Google Inc. was sued by Max Mosley at a London court for showing images of the former Formula One president at a sex party.
Mosley is asking the court to compel Google to stop gathering and publishing the images, saying the world's largest search provider has breached rules on the use of private information and data protection, according to a statement from his law firm Payne Hicks Beach.
Mosley won a $101,800 breach-of-privacy award in a U.K. court in 2008 from News Corp.'s now-defunct News of the World newspaper for publishing its story on a Nazi-themed "orgy" along with a video. The court ruled there was no Nazi theme and the story wasn't in the public interest.
"As the gateway to the Internet, Google makes enormous profits and has great influence, so I have not taken this action lightly," Mosley said in the statement. "Google should operate within the law rather than according to rules it makes itself. It cannot be allowed to ignore judgments in our courts."
Tom Price, a spokesman for Google in London, didn't immediately respond to a call and an e-mail seeking comment.
Google is grappling with privacy issues in Europe after a surprise ruling from the European Union's top court ordered it to remove personal information from search results on someone's name on request if it was outdated or irrelevant. Regulators have criticized how it's complying with the new "right to be forgotten."
Right to Be Forgotten
Mosley's case doesn't target this right or freedom of speech, nor does it require Google to decide what content is lawful since a court has already said that the images are illegal, according to the statement.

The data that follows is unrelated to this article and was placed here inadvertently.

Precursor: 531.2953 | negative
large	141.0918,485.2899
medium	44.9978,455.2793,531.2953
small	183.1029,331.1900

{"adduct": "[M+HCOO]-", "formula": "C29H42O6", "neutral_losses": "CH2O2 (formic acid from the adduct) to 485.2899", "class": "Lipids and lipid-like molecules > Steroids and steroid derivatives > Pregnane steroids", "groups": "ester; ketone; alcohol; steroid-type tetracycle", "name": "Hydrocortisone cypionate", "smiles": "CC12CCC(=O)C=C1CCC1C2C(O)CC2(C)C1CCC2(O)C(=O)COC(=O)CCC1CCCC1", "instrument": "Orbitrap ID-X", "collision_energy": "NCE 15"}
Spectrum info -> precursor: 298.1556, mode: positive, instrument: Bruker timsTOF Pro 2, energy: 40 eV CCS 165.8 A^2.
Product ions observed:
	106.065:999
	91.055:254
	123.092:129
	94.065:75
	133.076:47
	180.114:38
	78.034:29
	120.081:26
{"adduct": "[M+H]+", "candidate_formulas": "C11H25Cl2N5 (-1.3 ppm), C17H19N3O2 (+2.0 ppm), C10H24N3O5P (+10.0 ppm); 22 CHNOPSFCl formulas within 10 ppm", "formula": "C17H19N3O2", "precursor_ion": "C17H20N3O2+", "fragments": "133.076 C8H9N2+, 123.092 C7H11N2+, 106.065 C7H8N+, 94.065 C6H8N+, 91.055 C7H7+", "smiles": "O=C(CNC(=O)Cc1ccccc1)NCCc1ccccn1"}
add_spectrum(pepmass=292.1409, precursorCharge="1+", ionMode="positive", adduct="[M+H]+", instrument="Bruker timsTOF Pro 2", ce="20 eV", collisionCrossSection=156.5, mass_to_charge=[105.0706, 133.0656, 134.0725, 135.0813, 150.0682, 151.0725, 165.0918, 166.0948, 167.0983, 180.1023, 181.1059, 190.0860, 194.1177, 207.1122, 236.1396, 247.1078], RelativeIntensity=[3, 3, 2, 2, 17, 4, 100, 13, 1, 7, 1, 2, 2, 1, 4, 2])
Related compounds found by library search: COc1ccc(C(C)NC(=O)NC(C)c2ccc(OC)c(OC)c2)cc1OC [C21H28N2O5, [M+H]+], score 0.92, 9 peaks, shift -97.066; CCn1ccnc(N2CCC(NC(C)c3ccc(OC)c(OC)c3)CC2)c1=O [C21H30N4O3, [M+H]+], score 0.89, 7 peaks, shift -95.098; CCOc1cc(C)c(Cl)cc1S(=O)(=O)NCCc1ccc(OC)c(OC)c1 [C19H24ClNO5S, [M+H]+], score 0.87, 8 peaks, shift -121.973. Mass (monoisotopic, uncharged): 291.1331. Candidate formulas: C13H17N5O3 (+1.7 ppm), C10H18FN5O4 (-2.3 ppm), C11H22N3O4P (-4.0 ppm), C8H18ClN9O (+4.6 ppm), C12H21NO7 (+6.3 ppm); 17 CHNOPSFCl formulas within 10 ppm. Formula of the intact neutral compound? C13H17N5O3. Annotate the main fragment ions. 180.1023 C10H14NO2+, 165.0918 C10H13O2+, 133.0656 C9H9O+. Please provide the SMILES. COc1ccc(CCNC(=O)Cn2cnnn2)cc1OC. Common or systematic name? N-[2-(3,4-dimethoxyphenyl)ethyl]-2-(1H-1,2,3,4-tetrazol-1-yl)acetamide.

Google was ordered by a German court in January to block six images showing Mosley from its German search site Google.de. Mosley won a similar bid at a French court last year which told the Mountain View, California-based company to block nine images linked to Mosley and awarded him 1 euro ($1.34) in damages.
Mosley said earlier this month that "a grown-up socially responsible" company wouldn't question taking down harmful information from the web. The view that everything should be published online is a "slightly adolescent attitude," he said.
"You have to draw the line somewhere and if Google won't do it, which they should, then the courts will have to act," he said.
The case is Mr Max Mosley v. Google Inc & Anr, HQ14X02964, High Court of Justice Queens Bench Division.
--With assistance from Jeremy Hodges in London.
To contact the reporter on this story: Aoife White in Brussels at awhite62bloomberg.net To contact the editors responsible for this story: Peter Chapman at pchapman10bloomberg.net Robert Valpuesta